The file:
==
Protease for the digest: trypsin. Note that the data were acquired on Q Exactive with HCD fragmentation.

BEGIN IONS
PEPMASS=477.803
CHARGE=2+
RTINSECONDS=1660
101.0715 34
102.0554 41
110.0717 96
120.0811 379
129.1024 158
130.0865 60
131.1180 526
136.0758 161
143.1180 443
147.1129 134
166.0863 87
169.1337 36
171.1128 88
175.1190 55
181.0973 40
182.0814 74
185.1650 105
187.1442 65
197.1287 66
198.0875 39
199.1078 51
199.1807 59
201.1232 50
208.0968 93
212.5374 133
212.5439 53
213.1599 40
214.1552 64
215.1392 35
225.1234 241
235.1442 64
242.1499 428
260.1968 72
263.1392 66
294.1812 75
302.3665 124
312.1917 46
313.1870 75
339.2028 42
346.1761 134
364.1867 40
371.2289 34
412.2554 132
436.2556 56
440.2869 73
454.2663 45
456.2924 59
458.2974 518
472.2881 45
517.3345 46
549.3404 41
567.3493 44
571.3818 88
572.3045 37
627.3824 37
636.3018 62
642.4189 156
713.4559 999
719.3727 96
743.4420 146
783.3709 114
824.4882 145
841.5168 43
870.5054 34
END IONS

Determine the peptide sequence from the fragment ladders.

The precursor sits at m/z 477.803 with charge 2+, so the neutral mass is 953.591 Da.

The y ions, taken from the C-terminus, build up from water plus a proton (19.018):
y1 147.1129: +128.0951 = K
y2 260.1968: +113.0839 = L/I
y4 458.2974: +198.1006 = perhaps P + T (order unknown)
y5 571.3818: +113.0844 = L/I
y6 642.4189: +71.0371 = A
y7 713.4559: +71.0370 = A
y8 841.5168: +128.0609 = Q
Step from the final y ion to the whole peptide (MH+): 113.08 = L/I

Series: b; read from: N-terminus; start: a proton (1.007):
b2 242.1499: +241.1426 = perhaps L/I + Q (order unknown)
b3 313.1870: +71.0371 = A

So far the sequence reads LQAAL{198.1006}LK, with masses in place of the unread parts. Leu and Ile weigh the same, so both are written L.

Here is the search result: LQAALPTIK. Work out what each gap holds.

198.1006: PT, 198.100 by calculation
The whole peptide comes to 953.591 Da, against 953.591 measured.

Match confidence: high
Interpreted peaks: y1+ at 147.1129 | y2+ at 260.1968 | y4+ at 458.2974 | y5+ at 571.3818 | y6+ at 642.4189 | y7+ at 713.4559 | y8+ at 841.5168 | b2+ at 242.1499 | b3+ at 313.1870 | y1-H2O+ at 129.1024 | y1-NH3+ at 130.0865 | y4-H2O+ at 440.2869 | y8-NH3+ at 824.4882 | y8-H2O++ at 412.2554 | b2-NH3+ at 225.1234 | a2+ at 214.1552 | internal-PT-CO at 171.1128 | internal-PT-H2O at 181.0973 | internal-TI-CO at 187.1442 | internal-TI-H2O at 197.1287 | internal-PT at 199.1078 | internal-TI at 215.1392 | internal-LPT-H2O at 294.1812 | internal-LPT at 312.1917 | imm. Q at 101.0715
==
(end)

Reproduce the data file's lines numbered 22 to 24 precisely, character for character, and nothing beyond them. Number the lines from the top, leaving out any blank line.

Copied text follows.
185.1650 105
187.1442 65
197.1287 66